Working on Woop Woop
Last week’s blog post was delayed by nearly half a day due to the trip I will tell you about today. I knew I wouldn’t want to sit on these pictures for a week after returning to station, so I kept the post queue empty. and after an almost late night last night the photos are ready to go!
Here we are shortly after leaving station. We were a group of five people, traveling in two Hagglunds. Each Hagglunds had a trailer with equipment to be taken up to Woop Woop and left there for the coming flying season. In this shot, the two drivers are checking their loads to ensure everything is still tightly strapped down after the first rough patch of sastrugi.
Of course we can hardly be blamed for stopping a couple of times on the way up to take photos. Our route takes us up the coast (on the sea ice) into Long Fjord and then up one of the few safe ramps onto the plateau. A convenient side-effect of this is that our scenery was the sun rising over the icebergs, with the moon just about to set.
We did make very good time up onto the plateau. I have no photos what-so-ever of the work that we did up there. The weather conditions when we arrived were as good as could possibly be hoped for (which is to say -20C and only 5-10 knots of wind, which is as still as Woop Woop gets thanks to the katabatic wind), so we got straight to work. In fact, what we had expected to take two days instead took us one afternoon.
That was most fortunate, as it turned out, because later that afternoon the katabatic wind started to pick up more than forecast. We awoke to 100km/h winds with perhaps 20 metres of visibility thanks to the blowing snow. It wasn’t safe to go outside with any uncovered skin at all, and upon returning inside the snow trapped in every nook and cranny would melt and wet everything. These were the type (if not the severity) of conditions we were expecting to work in, hence our elation at being finished in one afternoon.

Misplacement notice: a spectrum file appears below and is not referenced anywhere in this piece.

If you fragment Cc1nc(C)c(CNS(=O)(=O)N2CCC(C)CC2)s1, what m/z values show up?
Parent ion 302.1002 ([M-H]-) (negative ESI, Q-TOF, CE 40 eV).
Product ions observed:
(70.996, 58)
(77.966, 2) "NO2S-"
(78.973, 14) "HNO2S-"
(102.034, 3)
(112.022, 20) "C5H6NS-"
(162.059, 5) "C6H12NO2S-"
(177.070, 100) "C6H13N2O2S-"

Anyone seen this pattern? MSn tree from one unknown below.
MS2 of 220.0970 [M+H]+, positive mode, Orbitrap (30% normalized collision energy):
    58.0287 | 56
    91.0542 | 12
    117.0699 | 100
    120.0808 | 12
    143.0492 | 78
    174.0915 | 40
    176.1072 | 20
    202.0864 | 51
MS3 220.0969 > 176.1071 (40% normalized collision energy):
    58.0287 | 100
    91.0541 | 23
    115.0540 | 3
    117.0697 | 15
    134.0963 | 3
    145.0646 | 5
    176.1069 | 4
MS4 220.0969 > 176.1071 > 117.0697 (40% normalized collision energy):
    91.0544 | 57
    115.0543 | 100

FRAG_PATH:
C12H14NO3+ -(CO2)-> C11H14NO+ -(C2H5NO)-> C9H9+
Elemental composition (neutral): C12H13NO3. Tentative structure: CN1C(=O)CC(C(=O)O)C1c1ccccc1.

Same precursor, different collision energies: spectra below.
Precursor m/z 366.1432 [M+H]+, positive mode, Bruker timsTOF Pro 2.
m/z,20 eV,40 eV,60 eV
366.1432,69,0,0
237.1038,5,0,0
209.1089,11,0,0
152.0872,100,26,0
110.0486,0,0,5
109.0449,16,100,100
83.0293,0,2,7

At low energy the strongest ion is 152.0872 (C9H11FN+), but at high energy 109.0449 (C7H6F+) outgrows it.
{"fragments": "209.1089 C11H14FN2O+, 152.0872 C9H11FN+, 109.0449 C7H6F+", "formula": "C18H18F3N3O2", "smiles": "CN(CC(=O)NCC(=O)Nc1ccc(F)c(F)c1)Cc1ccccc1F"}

Notwithstanding, it was still a little miserable for all five of us to be stuck twiddling our thumbs in the ‘Sprunky van’; probably the smallest accommodation for four people in the entire of Davis. When the weather eased and the sun improved visibility a little after noon, we made the most of the weather window and headed back down the hill.
Twice there was a short break in the blowing snow, and both times we stopped to take more photos. With all of the wind-blow features, it’s hard to take a bad photo (though it’s very hard to get colour and contrast when everything is white and diffusely-lit).
On the way we retrieved a small cache of camping equipment that had previously been placed by the Field Training Officers, and then made our way to Bandits Hut as the light failed. This is the same hut as from a previous post, and has become a favourite destination for our winter crew. We dug in for the night, figuratively speaking, and had a great night’s sleep after the rough night up on the plateau previously.
Once again we arose, and all of the maintenance to be done within the hut was finished in quick time. We enjoyed a hearty breakfast and headed back to station…stopping on the way to take more photos.
It was a rather cold, windy and exhausting trip. I wouldn’t have missed it for the world though, as aside from feeling protective of my comms equipment (and thus wanting it all to work, which is currently is not at Woop Woop), I also wouldn’t miss the experience of simple tasks being made uniquely challenging by the extreme weather.
This week I leave you with the use I made of two nights of clear sky with no moon. The first was taken up at Woop Woop and shows the Hagglunds; the second is Bandits Hut from a different angle than previously shot. I hope you enjoy them as much as I do 🙂